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Showing posts from November, 2012

Take SPAN 232 Spanish in the Community

by Ann Abbott

Click here to watch a screencast about SPAN 232, "Spanish in the Community." 


But don't just take my word for it; watch the videos of students who think you should take SPAN 232, too.

Erik works at the Refugee Center.

Annahid works at Central High School.

Megan works at a school.

Ryan works at the Refugee Center. Always trust a man with a yellow corbata.

Seriously, trust Ryan when he says that working in the community in SPAN 232 is engaging.

Taylor works at SOAR, and she tells a cute story about her student.

Contact me at arabbott@illinois.edu if you have any questions about SPAN 232 "Spanish in the Community."

Student Reflection

by Megan Creighton
Lobbying for Drivers Licenses For All
Yesterday, November 27th, I went with other community members of La Colectiva, the C-U Immigration Reform, and other community organizations came together to rally in Springfield and lobby in favor of the proposed Driver’s Licenses for All bill. This bill would allow undocumented immigrants to gain legal driver’s licenses with a tax identification number rather than a social security number. For this community, getting driver’s licenses is of great importance--it would allow people who have been living and working here for years to drive their kids to school or go to work without a fear of being pulled over or getting in an accident and consequently going to jail. However, it’s an important issue for all Americans--by limiting the number of unlicensed and uninsured drivers on the road, insurance premiums will go down and roads would become safer with more legally licensed drivers that have passed eye exams and driving tests. Deta…

Student Reflection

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by Daniel Cox

Establishing Connections
Throughout the past several weeks I have been considering how my work with my community project affects other aspects of my life. As I’ve mentioned in previous entries, I initially chose this course because it would allow me to continue to use my Spanish skills with native speakers, both to improve my skills and to utilize them for those who can really benefit from them. However, I started to doubt the effectiveness of my time at the clinic, as I only spend about three hours per week at the clinic. At first, I felt that this was far from the sufficient amount of time I should spend speaking per week because the six days between each session would be enough time to forget many of the things I learned.
As I began to think about how I could apply what I have been learning at the clinic to other aspects of my life, I considered what outlets would be most beneficial. The first, and perhaps the most obvious, is our time in class. Our two class sessions ea…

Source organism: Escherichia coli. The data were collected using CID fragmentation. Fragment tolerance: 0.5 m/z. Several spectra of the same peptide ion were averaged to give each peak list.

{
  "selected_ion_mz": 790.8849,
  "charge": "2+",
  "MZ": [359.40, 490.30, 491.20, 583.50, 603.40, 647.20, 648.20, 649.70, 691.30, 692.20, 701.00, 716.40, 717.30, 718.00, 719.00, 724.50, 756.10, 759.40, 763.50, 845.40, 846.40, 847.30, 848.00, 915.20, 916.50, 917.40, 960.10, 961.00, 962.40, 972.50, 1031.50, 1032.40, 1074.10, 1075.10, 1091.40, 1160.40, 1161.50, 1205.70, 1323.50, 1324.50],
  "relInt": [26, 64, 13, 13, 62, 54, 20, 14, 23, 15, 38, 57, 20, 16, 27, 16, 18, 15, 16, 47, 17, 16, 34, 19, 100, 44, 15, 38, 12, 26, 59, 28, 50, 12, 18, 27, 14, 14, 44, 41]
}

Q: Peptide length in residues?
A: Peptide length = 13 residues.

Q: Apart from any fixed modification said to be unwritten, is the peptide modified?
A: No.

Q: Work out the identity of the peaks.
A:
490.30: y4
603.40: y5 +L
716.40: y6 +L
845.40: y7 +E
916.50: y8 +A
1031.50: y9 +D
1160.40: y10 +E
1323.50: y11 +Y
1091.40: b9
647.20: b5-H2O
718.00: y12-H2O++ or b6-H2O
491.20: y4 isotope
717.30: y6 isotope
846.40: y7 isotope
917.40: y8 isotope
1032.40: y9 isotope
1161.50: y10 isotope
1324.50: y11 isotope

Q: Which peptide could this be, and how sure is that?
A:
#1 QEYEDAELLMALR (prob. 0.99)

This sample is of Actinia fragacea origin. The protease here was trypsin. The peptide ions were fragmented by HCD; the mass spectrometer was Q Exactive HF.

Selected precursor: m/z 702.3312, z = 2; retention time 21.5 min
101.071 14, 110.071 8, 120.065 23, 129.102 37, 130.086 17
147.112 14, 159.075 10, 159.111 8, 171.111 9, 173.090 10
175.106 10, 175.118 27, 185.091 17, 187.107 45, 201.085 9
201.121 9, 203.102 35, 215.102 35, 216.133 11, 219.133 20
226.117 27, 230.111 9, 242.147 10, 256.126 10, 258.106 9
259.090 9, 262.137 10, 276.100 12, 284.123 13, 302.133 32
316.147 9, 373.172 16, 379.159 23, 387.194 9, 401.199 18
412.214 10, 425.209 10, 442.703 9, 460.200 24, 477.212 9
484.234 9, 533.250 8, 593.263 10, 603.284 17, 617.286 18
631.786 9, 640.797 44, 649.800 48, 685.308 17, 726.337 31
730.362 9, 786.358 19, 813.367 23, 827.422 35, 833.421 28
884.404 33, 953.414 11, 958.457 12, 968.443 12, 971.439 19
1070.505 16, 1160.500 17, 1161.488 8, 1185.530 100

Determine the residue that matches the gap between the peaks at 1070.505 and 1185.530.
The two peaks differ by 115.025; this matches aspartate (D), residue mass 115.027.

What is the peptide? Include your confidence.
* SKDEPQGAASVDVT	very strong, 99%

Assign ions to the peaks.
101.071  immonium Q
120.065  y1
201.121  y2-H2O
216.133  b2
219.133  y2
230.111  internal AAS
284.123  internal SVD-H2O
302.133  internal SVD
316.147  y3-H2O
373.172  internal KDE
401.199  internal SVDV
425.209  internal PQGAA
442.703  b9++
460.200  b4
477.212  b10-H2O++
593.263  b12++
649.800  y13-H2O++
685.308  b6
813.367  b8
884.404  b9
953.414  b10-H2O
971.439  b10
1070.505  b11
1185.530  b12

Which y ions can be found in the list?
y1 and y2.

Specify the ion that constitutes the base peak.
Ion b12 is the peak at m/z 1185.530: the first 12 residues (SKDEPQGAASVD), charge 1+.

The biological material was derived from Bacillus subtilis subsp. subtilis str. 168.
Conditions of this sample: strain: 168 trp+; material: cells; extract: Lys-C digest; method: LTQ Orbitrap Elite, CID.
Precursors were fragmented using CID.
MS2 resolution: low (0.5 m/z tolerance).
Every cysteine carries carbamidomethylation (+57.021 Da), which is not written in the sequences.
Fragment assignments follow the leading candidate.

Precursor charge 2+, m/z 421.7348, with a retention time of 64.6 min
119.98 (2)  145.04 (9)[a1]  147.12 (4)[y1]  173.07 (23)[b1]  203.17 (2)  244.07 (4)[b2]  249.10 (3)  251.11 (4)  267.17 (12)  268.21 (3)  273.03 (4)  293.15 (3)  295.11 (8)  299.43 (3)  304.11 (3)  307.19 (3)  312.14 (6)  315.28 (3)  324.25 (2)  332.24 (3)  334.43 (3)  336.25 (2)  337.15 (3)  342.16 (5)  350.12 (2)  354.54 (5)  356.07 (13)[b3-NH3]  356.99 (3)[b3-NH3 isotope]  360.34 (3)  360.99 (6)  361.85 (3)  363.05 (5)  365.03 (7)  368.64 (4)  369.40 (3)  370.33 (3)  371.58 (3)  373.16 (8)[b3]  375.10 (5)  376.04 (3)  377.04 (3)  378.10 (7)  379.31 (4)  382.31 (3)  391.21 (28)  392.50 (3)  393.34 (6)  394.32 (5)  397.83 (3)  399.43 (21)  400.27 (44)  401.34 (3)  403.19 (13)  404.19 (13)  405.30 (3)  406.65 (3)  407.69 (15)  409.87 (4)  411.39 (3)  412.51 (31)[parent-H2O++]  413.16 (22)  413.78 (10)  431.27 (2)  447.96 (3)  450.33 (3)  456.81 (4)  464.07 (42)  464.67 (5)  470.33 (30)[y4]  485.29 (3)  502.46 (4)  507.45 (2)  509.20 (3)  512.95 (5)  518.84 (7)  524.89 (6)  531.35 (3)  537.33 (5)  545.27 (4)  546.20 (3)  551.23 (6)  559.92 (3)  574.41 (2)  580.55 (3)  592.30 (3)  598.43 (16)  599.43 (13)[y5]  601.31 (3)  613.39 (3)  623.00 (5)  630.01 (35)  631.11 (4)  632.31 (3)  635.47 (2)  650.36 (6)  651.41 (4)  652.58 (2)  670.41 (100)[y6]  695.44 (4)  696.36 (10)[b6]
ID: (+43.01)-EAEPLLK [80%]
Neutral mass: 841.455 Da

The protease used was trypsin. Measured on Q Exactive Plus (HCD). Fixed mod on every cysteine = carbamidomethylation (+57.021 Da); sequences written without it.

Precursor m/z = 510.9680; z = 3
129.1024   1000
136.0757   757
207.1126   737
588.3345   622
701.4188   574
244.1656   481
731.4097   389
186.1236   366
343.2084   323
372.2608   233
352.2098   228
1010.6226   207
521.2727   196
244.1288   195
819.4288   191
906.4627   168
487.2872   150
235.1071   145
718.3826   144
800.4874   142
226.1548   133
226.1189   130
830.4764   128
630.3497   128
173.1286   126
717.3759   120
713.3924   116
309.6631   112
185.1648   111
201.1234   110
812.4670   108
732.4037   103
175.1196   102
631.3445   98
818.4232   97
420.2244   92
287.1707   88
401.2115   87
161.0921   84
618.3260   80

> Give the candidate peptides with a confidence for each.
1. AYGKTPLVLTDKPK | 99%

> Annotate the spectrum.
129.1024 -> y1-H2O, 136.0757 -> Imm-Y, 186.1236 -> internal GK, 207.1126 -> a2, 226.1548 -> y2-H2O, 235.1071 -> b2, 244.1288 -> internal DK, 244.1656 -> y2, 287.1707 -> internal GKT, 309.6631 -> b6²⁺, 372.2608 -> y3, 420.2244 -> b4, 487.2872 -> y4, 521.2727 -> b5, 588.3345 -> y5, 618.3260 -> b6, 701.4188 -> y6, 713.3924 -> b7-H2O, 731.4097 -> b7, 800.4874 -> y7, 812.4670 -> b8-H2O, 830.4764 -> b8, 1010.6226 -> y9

Lesson about Activism in Spanish Community Service Learning Course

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by Ann Abbott

My classes are usually loud. I'm proud of that because the volume rises when I manage to take myself out of the center of the class and let the students communicate with each other as they analyze, create, compare, share, etc.

But for most of today's class, you could hear a pin drop.

Here's what we did:

1. A mind map of "los activitistas." I divided students into groups of three. One group did their mind map on the board, and the others did theirs on a piece of paper. I gave them three minutes to write as much as they could, then we looked at the group's mind map on the board. I then invited one person from each group to go to the board to write additional information they had on their mind maps. Curiously, no group wrote any negative associations with "los activistas," so I talked to them a bit about the negative stereotypes that exist in the US about activists--that they are hippies, lazy, unrealistic, etc.

2. Pictures of activists. Tod…

Student Reflection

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by Megan Creighton 

Caring in the Classroom

This semester I enrolled in an upper-level anthropology course called “Methods and Social Justice”, where we have been conducting ethnographic research among Latino college students. Our goals have been to hear their stories of perseverance and marginalization within the United States, and also give back to the participants by engaging in activism with the community and providing mentorship to community college underclassmen. Like Spanish 232, this course requires us to spend a significant portion of time outside of a traditional classroom in order to engage with the community. Aside from this community participation, we have class meetings where we discuss various ethnographies and theoretical readings regarding border crossings in relation to questions of knowledge production and various ethnographic research methods.
One of my favorite readings in the course thus far has been a chapter from Angela Valenzuela's book Subtractive Schooli…

Student Reflection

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by Erik Bingham


Getting Better All the Time
I have now worked more than half of my required 28 hours of service at ECIRMAC. Although 28 hours really isn’t that much time, I have already gained practical experience through my knowledge of the Spanish language. I still struggle all the time with understanding what is being said, what is being asked, and how to respond. But I have good news- it’s getting better all the time.
We spent a week in class doing the exact same things that I do in my work- taking messages. Our teacher would read us a list of names and addresses that we had to write down. I am glad we got to do these exercises because it is something that I still struggle with. Our teacher also read us short messages that included all the information that we needed to write down including names, dates, places, numbers, and addresses. This activity was more difficult than what I have to do in the office because there was no opportunity to ask questions.
In addition to this practice, …

Student Reflection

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by Flora Ramirez